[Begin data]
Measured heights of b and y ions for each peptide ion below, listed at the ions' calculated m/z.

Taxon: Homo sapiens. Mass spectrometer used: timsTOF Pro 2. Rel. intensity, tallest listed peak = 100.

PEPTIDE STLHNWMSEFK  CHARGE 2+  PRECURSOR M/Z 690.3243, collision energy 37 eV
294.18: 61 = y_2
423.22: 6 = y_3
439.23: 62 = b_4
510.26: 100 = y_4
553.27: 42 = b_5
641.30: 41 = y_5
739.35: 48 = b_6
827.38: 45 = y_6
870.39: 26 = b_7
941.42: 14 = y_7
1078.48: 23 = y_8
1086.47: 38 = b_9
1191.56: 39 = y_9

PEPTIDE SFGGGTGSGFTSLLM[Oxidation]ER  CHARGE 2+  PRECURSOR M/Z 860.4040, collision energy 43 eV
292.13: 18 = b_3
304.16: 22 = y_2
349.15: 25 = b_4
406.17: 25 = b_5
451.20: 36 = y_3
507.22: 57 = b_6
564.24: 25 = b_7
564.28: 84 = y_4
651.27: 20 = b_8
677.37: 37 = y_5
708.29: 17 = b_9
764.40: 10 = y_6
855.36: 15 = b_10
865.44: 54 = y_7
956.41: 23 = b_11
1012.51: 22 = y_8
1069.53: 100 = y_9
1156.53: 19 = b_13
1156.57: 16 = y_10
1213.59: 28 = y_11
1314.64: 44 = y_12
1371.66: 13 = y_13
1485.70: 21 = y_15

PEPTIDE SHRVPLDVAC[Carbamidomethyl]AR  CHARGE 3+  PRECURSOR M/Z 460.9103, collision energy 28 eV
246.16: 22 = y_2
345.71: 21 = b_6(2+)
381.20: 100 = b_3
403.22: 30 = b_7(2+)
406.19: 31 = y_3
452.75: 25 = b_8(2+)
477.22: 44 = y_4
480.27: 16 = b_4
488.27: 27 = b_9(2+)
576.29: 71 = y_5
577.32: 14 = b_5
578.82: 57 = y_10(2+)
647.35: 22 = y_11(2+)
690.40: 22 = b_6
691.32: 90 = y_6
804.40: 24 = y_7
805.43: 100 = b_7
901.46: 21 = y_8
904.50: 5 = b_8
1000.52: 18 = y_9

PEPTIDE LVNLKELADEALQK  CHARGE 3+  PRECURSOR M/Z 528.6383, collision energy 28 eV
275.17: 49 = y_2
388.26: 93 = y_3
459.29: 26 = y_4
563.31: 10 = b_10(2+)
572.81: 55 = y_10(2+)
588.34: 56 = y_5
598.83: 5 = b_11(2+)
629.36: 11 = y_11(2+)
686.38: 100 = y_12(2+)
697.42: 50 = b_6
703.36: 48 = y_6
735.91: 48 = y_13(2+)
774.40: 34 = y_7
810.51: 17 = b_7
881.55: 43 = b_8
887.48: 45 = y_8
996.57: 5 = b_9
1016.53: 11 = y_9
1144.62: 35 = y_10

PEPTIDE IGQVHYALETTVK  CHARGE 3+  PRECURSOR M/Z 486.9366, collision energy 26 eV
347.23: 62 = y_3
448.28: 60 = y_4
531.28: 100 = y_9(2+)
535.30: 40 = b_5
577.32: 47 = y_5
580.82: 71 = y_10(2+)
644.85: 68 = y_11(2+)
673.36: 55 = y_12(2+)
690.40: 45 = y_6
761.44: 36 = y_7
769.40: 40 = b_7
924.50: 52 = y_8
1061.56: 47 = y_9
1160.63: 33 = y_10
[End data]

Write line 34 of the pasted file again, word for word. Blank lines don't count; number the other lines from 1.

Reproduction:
1069.53: 100 = y_9